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Health insurance prices rose less on Obamacare exchanges than off them

Most people who buy Obamacare plans have no idea what the terms "on-exchange" or "off-exchange" mean. But their pocketbooks apparently do.

A woman sits with an insurance agent to pick an insurance health plan under the Affordable Care Act.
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People who buy health insurance on government-run Obamacare exchanges tended to absorb significantly smaller price increases this year than customers who purchased plans sold outside of those marketplaces, according to a Commonwealth Fund report released Thursday.

But to get those smaller price hikes, many Obamacare customers have plans that have strict limitations on where they can obtain covered health services.

Official government estimates say that about 21 million people this year will be enrolled in nongroup health plans. That's coverage from private insurers obtained outside of an employer or government-run program such as Medicare or Medicaid.

About 12 million of those people will buy individual plans "on-exchange" — either through, the Obamacare marketplace that serves residents of 38 states, or through one of the exchanges operated by 12 other states and the District of Columbia. Those government-run exchanges are the only places where low- and middle-income people can obtain federal subsidies to help lower the cost of their monthly premiums.

The remaining 9 million or so people will buy similar or even identical kinds of health plans sold "off-exchange" — that is, directly from insurers, or from traditional or web-based brokers, according to the Congressional Budget Office.

Commonwealth Fund's report compared the on- and off-exchange markets by using projections from insurers about their Obamacare-compliant plans.

The report found that monthly insurance premiums per plan member grew by an average of $40 per month for all types of plans sold on Obamacare exchanges.

But for plans sold outside those exchanges, the average monthly premium price hike per member was $48 — a 20 percent difference, the report found.

The discrepancy is because insurers expected increasing numbers of people to be enrolled in so-called closed network plans sold on Obamacare exchanges, the report said.

Such plans, either health maintenance organizations or exclusive provider organizations, do not cover medical costs for treatment from providers who are not in their network, except in emergencies. That allows insurers to better control their costs. Insurers projected a 37 percent increase in HMO and EPO plans sold on exchanges this year.

HMO and EPO plans that were sold on Obamacare exchanges, on average, had premium price increases per member of $30 per month in 2016, according to the Commonwealth Fund.

But the same plans, when sold off-exchange — where the plans are less popular — had an average premium hike of $40.

There was almost no difference found in the price hikes for so-called preferred provider organization plans, which give customers more options for covered medical care. PPO plans sold on-exchange had a $53 per member, per month premium hike in 2016, compared to $54 for PPO plans sold outside of the exchanges.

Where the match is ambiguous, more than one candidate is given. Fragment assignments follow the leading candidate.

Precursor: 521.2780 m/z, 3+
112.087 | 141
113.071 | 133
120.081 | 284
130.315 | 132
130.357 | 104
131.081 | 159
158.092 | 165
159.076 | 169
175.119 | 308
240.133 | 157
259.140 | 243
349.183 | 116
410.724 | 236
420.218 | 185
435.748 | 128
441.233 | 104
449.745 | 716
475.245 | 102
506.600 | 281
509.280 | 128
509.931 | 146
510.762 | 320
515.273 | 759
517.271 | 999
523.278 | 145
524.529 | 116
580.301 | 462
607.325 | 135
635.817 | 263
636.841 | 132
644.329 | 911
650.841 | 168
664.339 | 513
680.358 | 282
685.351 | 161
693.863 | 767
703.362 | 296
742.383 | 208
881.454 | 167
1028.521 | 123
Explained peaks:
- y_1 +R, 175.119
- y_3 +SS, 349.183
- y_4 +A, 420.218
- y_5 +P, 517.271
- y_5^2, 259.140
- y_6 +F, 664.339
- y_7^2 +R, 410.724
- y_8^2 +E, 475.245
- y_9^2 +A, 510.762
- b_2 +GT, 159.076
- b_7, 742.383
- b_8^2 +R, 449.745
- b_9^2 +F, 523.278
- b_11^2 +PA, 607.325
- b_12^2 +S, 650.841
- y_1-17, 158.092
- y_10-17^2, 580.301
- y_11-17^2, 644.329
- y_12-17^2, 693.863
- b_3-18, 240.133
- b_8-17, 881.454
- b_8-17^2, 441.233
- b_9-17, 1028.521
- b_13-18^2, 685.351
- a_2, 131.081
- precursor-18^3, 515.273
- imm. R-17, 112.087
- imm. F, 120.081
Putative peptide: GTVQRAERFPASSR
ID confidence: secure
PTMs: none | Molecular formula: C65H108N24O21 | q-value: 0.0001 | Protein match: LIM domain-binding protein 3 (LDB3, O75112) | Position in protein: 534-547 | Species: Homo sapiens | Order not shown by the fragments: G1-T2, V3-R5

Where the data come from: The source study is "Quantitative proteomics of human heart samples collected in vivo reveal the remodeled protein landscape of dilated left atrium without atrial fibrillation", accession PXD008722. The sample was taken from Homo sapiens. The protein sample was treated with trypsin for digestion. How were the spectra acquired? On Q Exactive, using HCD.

The Commonwealth Fund report also revealed that insurers who sell plans mostly through those exchanges estimated that they would devote a bigger share of their premium dollars to medical care for customers than do insurers that sell only off the exchanges.

How much you pay for Obamacare could depend on where you live

Insurers that sold plans only on the exchanges projected that they would have an average so-called medical loss ratio of 79.2 percent, which represents what percentage of premiums that they paid back out in health benefits. Insurers that sold plans only off exchange projected they would have a ratio of 77.3 percent.

Insurers who sold exclusively off the exchanges projected their profit ratio would be 2.8 percent. In contrast, insurers who sold exclusively on exchange projected a 2 percent profit margin.

On the other hand, insurers selling exclusively off-exchange had significantly higher administrative costs than did their counterparts who sold only on the exchanges. Off-exchange-only insurers had an administrative ratio of 14.2 percent, compared to on-exchange counterparts whose administrative ratio was 11.7 percent.

Mark Hall, one of the authors of the Commonwealth Fund report, said the analysis is "sort of a little window into the basic market mechanics" of Obamacare, two years into the law's full implementation for individual insurance customers.

"It is functioning as a ... competitive market," Hall said. "You see that both [on-exchange and off-exchange] are functioning pretty well. They have their differences, but it's not like someone is wounded and limping along and the other is doing much better."

"The glass is more half full than half empty," he said.